Editorial: Rebuke of Trump’s cruel immigration policy sends message about our values
The 12th paragraph says it all.
“Summit County believes in the words of Emma Lazarus, etched on a plaque at the Statue of Liberty, Mother of Exiles, ‘Give me your tired, your poor… Your huddled masses yearning to breathe free… Send these, the homeless, tempest-tossed to me…’”
That’s from a resolution the Summit County Council passed on Wednesday rebuking the Trump administration for its zero-tolerance immigration policy that separated families at the U.S.-Mexico border.
Doubtless, it struck some odd that Summit County’s elected officials decided to wade into a contentious matter of national politics when there are many pressing local issues that demand attention.
The argument in favor of the Council’s action, though, is simple: Speaking out is the right thing to do.
We applaud the officials for addressing what has become a defining moment of Donald Trump’s presidency and something that will torment the conscience of compassionate Americans for years to come.
The stories that have come from the border are haunting. Children torn from parents. People seeking asylum from violence in their home countries rebuffed. The American government, in short, turning its back on the ideals that make our country exceptional.
Trump, bowing to public outcry, signed an executive order to halt the practice of separating families, but thousands of children remain without their parents. And the administration has vowed to push forward with its xenophobic stance on immigration, fueled by lies about the supposed dangers undocumented people present.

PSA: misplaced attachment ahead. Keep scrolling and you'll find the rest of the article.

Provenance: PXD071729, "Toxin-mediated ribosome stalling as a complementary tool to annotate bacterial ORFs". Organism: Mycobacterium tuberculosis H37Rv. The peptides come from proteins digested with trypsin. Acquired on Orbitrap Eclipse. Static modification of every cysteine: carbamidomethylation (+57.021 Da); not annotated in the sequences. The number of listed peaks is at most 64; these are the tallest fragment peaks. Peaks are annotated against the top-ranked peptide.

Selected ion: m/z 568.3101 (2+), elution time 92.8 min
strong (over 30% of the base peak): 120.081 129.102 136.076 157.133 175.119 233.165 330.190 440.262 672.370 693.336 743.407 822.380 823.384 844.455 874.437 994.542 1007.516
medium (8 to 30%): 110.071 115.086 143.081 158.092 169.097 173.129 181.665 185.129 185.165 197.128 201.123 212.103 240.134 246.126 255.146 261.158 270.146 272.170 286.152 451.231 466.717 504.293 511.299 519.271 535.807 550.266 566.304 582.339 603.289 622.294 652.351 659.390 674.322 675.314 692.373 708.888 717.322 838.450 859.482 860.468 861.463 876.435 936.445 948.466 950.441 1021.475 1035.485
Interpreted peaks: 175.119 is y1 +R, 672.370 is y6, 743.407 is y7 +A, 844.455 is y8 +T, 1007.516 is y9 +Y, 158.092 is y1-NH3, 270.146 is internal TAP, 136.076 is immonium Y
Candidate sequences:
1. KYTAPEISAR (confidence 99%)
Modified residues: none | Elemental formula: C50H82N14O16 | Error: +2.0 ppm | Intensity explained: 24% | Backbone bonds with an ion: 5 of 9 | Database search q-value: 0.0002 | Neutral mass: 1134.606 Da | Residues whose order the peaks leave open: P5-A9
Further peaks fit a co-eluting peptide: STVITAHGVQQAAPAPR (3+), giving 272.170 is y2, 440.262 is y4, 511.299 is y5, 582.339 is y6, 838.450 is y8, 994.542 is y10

The situation echoes Japanese-American internment during World War II, and it’s hard to fathom that we’re watching it happen in 21st-century America. The stain won’t wash away. The County Council in the resolution correctly classified the government’s actions as a threat to “the moral core of our nation.”
Given that, our response defines our values as a community, even though the border can seem like a world away from the mountains of Summit County. It’s critical for our elected leaders to take up the cause and state with conviction that we won’t stand for what’s happening.
It’s also important to send a message to the Latino members of our community. Trump kicked off his presidential campaign by calling people who look like them criminals and rapists, and the situation at the border proves his inflammatory campaign rhetoric has translated into policy.
In Summit County, though, we embrace our Latino neighbors, including the ones who were not born in America. As the resolution puts it, we believe “that families, including immigrant families, are a core and vital building block of the community.”
Trump and his administration fail to understand that it’s that — compassion for other people, even if their story is different from your own — that makes us strong.
So thank you, County Council, for telling them.